(The following is an Equiery editorial; readers may also submit their own letters to the editor to email@example.com for publication on equiery.com.)
Question A: A Referendum on the Heart, Soul and Dreams of the Horse Industry
In the September issue of The Equiery, Steuart Pittman laid out a complex argument for why horse people should be supportive of the current zoning legislation that would allow a slots parlor at Arundel Mills Mall to move forward.
The crux of the argument to support Question A is that Question A would allow zoning for slots at either Arundel Mills or Laurel Park. If Anne Arundel County citizens vote in favor of Question A, then Anne Arundel County zoning would allow slots at either Laurel Park or Arundel Mills; because of approvals already in place with the Maryland Video Lottery Facility Location Commission, Arundel Mills owner, the Cordish Company, would be able to move forward with a slots parlor at Arundel Mills, leaving Laurel Park out of the game, but still generating some (if not as much) revenue for racing.
Were the good citizens of Anne Arundel County to vote against Question A because they want slots at Laurel Park, not Arundel Mills, there is no guarantee that Laurel Park would still be able to get slots. If Question A fails, zoning is not only denied to Arundel Mills, it is also denied to Laurel Park. The process would have to start over, with no guarantee that slots would ever end up at Laurel. So, in a nutshell, the argument that horsemen should support Question A is based on the theory that a bird in the hand is worth two in the bush…that something is better than nothing.
Ah…but we are talking about horse racing here, and we are talking about the people involved with horse racing…nay (neigh?), not just race people, we are talking about all horse people…all horse sports. We are talking about a culture steeped in the quest, the run for the roses, the Triple Crown, the pursuit of Olympic gold. No one who breeds a Thoroughbred racehorse is only hoping to have a horse that can earn a living by routinely finishing in the money on third-rate tracks. Everyone who breeds a Thoroughbred racehorse hopes (even if it is a secret hope) to breed the next Secretariat!
The horse world is the world of second chances, in which a washed-up trainer can suddenly become world famous, in which a struggling owner suddenly has more offers of syndication then she knows what to do with…a world in which one bet, the next gamble, the next race, the next roll of the dice, the next pull of the handle can be “the one” and change someone’s life forever, a world in which a racetrack reject can win Olympic Gold. Those dreams, those hopes, those gambles are what fuel the horse industry.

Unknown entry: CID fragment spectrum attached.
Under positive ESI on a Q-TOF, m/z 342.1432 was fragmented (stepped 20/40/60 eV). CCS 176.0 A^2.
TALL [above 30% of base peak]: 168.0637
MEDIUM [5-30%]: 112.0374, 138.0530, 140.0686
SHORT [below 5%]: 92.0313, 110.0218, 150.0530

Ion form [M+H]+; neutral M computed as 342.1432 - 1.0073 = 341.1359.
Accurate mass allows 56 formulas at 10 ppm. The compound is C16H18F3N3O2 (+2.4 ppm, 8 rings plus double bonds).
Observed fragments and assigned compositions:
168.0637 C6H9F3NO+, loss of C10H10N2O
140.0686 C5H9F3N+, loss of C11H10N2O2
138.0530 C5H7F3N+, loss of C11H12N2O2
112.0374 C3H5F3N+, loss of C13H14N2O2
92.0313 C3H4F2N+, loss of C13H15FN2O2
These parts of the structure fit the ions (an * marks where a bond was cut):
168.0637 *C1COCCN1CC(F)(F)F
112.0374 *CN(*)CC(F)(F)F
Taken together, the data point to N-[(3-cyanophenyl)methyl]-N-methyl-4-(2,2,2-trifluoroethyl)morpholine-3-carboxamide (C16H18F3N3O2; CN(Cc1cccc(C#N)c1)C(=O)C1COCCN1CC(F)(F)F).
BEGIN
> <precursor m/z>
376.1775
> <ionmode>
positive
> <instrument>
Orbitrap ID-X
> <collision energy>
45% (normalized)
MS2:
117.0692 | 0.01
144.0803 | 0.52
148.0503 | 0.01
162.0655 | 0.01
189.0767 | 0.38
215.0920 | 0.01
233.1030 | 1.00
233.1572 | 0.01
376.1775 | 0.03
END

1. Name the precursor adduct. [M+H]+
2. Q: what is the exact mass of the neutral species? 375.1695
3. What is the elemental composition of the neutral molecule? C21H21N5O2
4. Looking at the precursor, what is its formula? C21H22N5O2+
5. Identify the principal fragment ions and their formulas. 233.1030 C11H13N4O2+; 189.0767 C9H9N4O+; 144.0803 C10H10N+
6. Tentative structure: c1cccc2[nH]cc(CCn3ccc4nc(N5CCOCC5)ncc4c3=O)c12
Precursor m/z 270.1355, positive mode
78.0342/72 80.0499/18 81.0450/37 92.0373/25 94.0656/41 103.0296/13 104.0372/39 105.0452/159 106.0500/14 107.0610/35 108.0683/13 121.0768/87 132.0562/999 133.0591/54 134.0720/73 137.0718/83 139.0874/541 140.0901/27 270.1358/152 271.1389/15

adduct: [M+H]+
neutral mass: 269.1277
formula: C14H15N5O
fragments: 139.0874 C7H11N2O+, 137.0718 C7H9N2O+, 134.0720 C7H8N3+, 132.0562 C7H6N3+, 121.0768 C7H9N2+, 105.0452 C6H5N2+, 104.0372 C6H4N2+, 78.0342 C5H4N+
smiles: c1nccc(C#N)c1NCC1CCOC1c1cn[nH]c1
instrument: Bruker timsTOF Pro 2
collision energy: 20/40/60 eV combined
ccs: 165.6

So what if the Maryland Jockey Club botched their initial attempts to get slots! So what if MJC is now partially owned by Penn National Gaming, which already owns a slots parlor in Maryland, which – were it to apply again for slots at Laurel Park – might be in violation of a state law that would have to be changed to allow them to have ownership interest in two slots parlors in Maryland! So what! In the horse world, the world of second chances and long-shot dreams, these issues are meaningless. No matter what the Jockey Club has done – or not done – horsemen want Laurel Park to have a second grab at the gold ring on this crazy carousel. They don’t want to settle for that stupid bird in the hand…they want the two birds in the bush. They believe it is worth the risk, the chance, of having nothing.
If Question A succeeds, both Arundel Mills and Laurel would be zoned for slots, but because Cordish already has the approval from the Video Lottery Location Commission, slots would soon open at Arundel Mills and purse money will immediately be enhanced. If Question A succeeds, there will be immediate benefit for the horse industry, but many horsemen believe this to be but a short term benefit, and the long term risk to the horse industry too great.
If Question A is defeated, there is no guarantee of slots at Laurel, and thus no guarantee of greater financial reward. If Question A is defeated, MJC would have to start over: MJC would have to convince the Video Lottery Location Commission to give them another chance; MJC would have to grapple with the state law prohibiting one business entity from owning more than one slots parlor in Maryland; and MJC would still have to convince the powers that be in Anne Arundel County to approve zoning for slots at Laurel, but this time, Laurel only. It is a tall order, a risky proposition. But horsemen would prefer to see Question A defeated, as it would give the horse industry another chance at a greater financial reward (slots at Laurel), despite the risk that it could also leave them with less if MJC fails, again, to get slots at Laurel.
You cannot tell this culture not to dream. You cannot tell this culture to just be happy they finished in the money. You cannot tell a culture that is used to risking everything not to take the chance. The vast majority of horse people are going to oppose Question A. This is the horse world, this is the stuff that dreams are made of.